- Router Simulator to learn the Cisco IOS commands and how to make them work.
o I like GNS3 for my simulator. Get it here. You will need your own IOS but the simulator is awesome.
o I have worked an EIGRP, OSPF, Access-list, Frame-Relay, RIPv1 and v2 on GNS3 so far.- Read as much as possible from the new Cisco Press book and www.cisco.com as they seem to have everything you need on their website (funny how that works).
- Practice exams (online and through Actual tests). Some people call this cheating, I call it preparing for a tough exam. Just don’t use them to memorize the answers, really try to learn from them (as they do NOTHING for the sim’s and sim’s are a huge part of your exam score).
I know that my first blog being about VB scripting will shock some of you as I am a diehard SharePoint fan, but none the less this was cool. I wrote my first VB script the other day that import over 430 first and last names into Active Directory from a .csv file. It was awesome to see it work after hours or research and testing. I know that most of you are saying, big whoop I do this in my sleep, but for me it was a real eye opener. I hope that this helps someone else in the future. Anyways, here is what I did and what I learned....
I needed a quick way to import 430 first and last names into Active Directory. I knew that DSMOD would be the command that I would use to add them, but how to automate this so I didn’t have to do it by hand? VB Script.
Step #1: I need to declare all the variables in the top of the script. I have been told to put them up here is no necessary, just considered good “coding.” Here are the variables that I declared:
Set oShell = CreateObject(“Wscript.shell”)
Set oNet = CreateObject(“Wscript.Network”)
Set oFSO = CreateObject(“Scripting.FileSystemObject”)
f = 500
g = 0
i = 0
Step 1(b): In addition to declaring the variable, we need to define the path to the .csv file. This is how I did it:
BSConfig = “\\ServerUNC\Share\FileName.csv”
Step 1(c): Now that we have defined the configuration file, we have to declare the variable that will call the configuration file. (confused yet?)
BSinfo = oFSO.OpenTextFile(BSConfig,ForReading,True)
Step #2: I need to write a sub-routine that would open the text file and query the .csv columns and push the values to the variables that I could use in the DSMOD command line. Here is the sub-routine:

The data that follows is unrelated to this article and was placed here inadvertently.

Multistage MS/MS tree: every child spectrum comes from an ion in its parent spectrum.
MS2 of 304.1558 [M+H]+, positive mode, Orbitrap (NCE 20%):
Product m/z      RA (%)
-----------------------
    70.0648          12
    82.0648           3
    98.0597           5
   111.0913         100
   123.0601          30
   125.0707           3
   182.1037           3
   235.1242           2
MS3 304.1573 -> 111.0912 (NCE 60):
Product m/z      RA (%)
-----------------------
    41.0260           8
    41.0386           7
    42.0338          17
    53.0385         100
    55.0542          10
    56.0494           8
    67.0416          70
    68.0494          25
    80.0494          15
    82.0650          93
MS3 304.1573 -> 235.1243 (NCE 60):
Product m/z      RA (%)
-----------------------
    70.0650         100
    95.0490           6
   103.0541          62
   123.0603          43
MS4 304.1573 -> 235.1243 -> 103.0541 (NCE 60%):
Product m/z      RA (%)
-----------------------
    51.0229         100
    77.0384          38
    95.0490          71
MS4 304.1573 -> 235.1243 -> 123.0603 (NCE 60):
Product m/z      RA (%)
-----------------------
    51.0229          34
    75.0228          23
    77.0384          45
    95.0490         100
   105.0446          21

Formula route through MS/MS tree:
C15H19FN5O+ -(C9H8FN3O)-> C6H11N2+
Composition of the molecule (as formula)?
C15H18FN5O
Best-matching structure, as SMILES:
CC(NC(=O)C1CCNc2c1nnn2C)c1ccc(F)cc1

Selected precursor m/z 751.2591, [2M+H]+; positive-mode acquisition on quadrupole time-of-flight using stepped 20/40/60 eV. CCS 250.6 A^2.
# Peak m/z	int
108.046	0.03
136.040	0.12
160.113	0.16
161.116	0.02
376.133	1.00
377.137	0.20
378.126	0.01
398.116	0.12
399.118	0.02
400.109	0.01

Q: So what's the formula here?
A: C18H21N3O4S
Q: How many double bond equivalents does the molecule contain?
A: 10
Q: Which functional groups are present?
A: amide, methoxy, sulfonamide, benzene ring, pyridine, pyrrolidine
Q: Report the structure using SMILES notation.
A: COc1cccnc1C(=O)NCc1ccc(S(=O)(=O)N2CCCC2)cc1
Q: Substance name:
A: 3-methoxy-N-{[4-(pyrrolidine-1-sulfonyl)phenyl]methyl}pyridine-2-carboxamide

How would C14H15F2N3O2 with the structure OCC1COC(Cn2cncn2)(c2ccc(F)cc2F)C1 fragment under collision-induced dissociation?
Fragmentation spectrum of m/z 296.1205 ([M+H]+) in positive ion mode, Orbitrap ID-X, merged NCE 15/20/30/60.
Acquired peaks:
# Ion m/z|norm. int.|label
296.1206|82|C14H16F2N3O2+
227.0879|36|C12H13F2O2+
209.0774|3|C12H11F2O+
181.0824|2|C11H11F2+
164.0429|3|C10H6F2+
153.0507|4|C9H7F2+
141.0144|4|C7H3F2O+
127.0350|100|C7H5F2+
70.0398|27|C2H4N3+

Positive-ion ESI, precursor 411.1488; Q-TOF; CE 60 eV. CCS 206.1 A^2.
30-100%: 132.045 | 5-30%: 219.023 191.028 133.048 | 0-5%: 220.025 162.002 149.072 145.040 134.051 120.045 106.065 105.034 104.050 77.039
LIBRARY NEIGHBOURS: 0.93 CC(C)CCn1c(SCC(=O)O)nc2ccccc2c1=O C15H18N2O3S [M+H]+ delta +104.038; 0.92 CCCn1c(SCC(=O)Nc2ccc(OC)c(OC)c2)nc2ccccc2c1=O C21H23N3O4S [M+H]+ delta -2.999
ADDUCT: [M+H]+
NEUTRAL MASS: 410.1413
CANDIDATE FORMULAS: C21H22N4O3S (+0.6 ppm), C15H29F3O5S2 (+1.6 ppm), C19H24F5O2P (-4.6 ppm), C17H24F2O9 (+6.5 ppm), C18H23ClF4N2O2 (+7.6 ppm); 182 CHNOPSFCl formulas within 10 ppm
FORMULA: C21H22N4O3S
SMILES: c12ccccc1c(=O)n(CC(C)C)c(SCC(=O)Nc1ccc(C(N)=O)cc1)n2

Do While BSinfo.AtEndOfStream <> True
Line = Bsinfo.ReadLine
LineArray = Split(Line,“,”,-1,1)
i = i + 1 <- This was added to up the count each time to read different lines on the .csv file ->
swnum = LineArray(0) <- The LineArray(0) are the columns in the .csv files ->
swUser = LineArray(1)
swFirst = LineArray(2)
swLast = LineArray(3)
If i=500 then <- This will stop the script at the end. Change the 500 to a number after ->
Wscript.exit <- the last row in your .csv file ->
Step #3: I need to write another sub-routine that would execute the DSMOD command. This was the tricky one.
Sub Process ()
Do While g"less than"f
getinfo <- this calls the sub-routine “getinfo” ->
if swUser = “END” then
oshell.run “cmd /c start dsmod user “”CN=” & swUser & “,OU=Users,DC=Microsoft,DC=com”” –fn “ & swFirst & “ –ln “ & swLast
if g = 500 then
g = g + 1
· First, I had to get the EXACT command line with all the right switches for the DSMOD.
· Second, I had to use the “CMD start” line to call the CMD Prompt to execute the DSMOD command. This is the “oshell.run” line.
· Third, I had to insert the variables from the sub-routine “getinfo” into the command line (this is where the rubber meets the road). Look for the variables in the DSMOD command line.
Step #4: I had to call the sub-routine that I wanted to run as the script. This is the part of the whole script that makes it work.
Process <- This will call the sub-routine “Process” ->
Let’s review; I had to declare all my variables (at the top for “good coding”), then I wrote my sub-routines, after that I had the VB script run “process” which kicks off the whole script. Sit back and watch the fireworks. I have posted the entire script in the “Downloads” link below.
This opened a whole new world for me. I am going to attempt to script everything now.
Wednesday, July 6, 2011
I know (err hope) that Frame-Relay is on its way out but I hear that there are still some questions about it on the CCNA exam so….. I have to learn it. I found it to be a little easier to configure than I thought.
In reading various blogs and “how-to” guides; everyone is suggesting to use sub-interfaces for Frame-Relay configurations. This is not necessary all the time however it makes it a lot easier to troubleshoot. Here is my network diagram
*Branch S1/0.100 points to DLCI 202 on Port 10 on frame switch
*Edge S1/0.100 points to DLCI 101 on Port 1 on frame switch
I started the configuration by setting up the serial interfaces on the routers to use Frame-Relay (Don’t forget to turn on the interface – a.k.a. “no shutdown”):
Branch#: configure terminal
Branch(config)#: interface serial1/0
Branch(config)#: encapsulation frame-relay
Branch(config)#: no shutdown
Then I move on to creating the sub-interfaces on the routers and assigning an IP address to them:
Branch(config)#: interface serial1/0.100 point-to-point
Branch(config)#: ip address 10.1.1.2 255.255.255.252
Then I need to set the frame-relay settings on the sub-interface (notice the “ietf” on the end of the command, that is the encapsulation type and since I am configuring this on a per-interface basis I need to include it in the command here as oppose to configuring the whole interface to use “ietf.”). Since this is the “Branch” router and it connects to port 10 on the frame switch, I need to configure it with DLCI 202. Change this to 101 for the “Edge” router.
Branch(config)#: frame-relay interface-dcli 202 ietf
That’s it, you’re all done. This is a simple point-to-point configuration. You could also use frame-mapping as well as multi-point configurations (which is really cool).
Links to sites that helped me out: